US 4136046 A
Diorganotin compounds wherein at least one of the remaining valences on the tin atom is satisfied by a sulfur atom or a thiocyanate group are unique among diorganotin compounds in that they retain their catalytic activity over extended periods of time in the presence of the precursors or masterbatches conventionally employed to prepare rigid, cellular polyurethanes.
1. In an improved method for preserving catalytic activity during long term storage of precursors for rigid cellular polyurethanes wherein said precursor comprises a polyol containing at least two active hydrogen atoms, as determined by the Zerewitinoff method, and a catalytically effective amount of an organotin compound as the gel catalyst, the improvement which consists of storing said polyol in the presence of a gel catalyst selected from the group consisting of R.sub.2 Sn(SCN).sub.2, [R.sub.2 Sn(SCN)].sub.2 O, (R.sub.2 SnSCN).sub.2 S, (R.sub.2 SnX).sub.2 S and R.sub.2 SnS, wherein R is a monovalent hydrocarbon and X is chlorine, bromine or iodine.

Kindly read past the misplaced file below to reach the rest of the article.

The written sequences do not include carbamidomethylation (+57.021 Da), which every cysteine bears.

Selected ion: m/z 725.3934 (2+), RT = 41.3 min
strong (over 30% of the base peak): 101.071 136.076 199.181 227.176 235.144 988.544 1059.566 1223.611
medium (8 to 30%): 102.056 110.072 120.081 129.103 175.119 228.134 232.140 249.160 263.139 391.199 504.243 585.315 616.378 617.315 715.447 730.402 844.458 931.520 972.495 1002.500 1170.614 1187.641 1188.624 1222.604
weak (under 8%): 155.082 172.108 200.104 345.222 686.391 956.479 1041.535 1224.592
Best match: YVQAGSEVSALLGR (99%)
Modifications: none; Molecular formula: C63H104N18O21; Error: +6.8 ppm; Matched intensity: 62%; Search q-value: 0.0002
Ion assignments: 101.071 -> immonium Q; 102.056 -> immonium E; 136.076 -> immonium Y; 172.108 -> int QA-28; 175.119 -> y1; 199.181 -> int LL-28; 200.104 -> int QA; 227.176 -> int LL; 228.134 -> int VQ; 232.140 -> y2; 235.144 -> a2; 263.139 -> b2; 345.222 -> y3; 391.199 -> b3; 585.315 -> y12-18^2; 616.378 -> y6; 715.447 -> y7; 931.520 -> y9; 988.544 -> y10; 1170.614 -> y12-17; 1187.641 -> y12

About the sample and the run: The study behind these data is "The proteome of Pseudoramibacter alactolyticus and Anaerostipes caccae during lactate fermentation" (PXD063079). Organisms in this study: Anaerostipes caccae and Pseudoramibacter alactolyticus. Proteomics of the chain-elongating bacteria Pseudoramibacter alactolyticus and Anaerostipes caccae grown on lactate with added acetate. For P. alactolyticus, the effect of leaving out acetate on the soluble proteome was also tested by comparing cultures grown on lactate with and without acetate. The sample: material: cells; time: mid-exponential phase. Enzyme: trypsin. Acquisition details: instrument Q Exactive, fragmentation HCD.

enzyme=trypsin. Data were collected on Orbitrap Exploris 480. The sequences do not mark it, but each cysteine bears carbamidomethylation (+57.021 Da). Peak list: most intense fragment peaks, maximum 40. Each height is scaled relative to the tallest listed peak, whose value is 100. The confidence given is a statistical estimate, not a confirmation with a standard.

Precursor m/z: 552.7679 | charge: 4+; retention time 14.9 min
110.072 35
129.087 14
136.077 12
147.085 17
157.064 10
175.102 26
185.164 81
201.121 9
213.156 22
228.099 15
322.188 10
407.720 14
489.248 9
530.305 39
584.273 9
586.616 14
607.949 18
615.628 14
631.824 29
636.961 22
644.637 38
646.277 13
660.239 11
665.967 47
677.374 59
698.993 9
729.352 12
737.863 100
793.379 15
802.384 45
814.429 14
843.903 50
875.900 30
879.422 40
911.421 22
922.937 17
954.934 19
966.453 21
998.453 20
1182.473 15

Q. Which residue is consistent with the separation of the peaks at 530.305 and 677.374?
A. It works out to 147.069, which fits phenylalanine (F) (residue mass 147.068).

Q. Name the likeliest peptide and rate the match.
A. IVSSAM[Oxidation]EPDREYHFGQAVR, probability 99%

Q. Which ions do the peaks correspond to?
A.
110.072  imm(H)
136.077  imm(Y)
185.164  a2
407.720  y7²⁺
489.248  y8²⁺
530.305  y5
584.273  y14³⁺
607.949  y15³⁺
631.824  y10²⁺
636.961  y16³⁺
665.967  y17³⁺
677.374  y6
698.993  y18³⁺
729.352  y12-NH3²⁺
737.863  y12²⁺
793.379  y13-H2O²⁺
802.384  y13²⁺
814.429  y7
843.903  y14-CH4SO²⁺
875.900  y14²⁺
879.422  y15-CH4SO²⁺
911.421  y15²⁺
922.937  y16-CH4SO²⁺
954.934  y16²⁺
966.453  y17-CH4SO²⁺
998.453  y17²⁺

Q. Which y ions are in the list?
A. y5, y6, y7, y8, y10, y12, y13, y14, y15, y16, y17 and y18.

2. A method according to claim 1 wherein the gel catalyst is a diorganotin sulfide or a diorganotin dithiocyanate.
3. A method according to claim 1 wherein R is selected from the group consisting of alkyl containing from 1 to 12 carbon atoms, cycloalkyl, phenyl, aralkyl and alkaryl, wherein the alkyl portion of said aralkyl and alkaryl groups contain from 1 to 12 carbon atoms.
4. A method according to claim 3 wherein R is phenyl.
5. A method according to claim 3 wherein R is methyl, butyl or octyl.
6. A method according to claim 5 wherein R is butyl.
7. A method according to claim 1 wherein the polyol is combined with at least one member of the group consisting of
(a) a silicon-containing surfactant in an amount from about 1 to 5 parts by weight per 100 parts of said polyol, and
(b) a blowing agent in an amount from about 10 to 50 parts by weight per 100 parts of said polyol, and
(c) a catalytically effective amount of a tertiary amine.
8. A method according to claim 7 wherein said tertiary amine is selected from the group consisting of dimethylcyclohexyl amine, N-ethyl morpholine and triethylene diamine.
9. A method according to claim 7 wherein said blowing agent is a chlorine-containing hydrocarbon and boils from 35 to about 80
10. A method according to claim 1 wherein said polyol is a polymer of propylene oxide.
11. A method according to claim 1 wherein said gel catalyst is present at a concentration of from 0.1 to 10 parts by weight per 100 parts of polyol.